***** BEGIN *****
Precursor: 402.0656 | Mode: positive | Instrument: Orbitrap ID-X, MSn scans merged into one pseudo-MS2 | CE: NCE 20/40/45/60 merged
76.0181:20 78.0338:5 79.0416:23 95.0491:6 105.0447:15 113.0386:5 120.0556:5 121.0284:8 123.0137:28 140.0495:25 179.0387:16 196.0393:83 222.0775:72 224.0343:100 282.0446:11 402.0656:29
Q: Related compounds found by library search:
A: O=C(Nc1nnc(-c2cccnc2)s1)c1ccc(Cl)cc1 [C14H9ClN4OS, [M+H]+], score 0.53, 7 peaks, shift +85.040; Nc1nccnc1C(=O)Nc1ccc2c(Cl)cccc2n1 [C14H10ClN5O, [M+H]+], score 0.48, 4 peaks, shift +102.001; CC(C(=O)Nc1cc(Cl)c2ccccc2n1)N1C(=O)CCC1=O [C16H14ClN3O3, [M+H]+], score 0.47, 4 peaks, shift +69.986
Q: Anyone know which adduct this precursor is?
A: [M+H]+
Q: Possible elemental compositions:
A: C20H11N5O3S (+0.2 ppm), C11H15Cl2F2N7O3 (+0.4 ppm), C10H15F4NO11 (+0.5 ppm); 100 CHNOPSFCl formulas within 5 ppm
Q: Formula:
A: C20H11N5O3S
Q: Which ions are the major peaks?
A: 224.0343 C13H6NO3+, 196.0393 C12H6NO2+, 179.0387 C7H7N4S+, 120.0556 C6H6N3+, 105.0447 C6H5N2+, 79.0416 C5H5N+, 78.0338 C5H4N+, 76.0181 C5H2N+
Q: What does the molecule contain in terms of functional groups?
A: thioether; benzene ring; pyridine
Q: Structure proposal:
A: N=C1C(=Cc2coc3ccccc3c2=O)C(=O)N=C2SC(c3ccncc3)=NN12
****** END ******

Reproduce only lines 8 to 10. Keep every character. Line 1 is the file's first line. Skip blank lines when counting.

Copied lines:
A: C20H11N5O3S (+0.2 ppm), C11H15Cl2F2N7O3 (+0.4 ppm), C10H15F4NO11 (+0.5 ppm); 100 CHNOPSFCl formulas within 5 ppm
Q: Formula:
A: C20H11N5O3S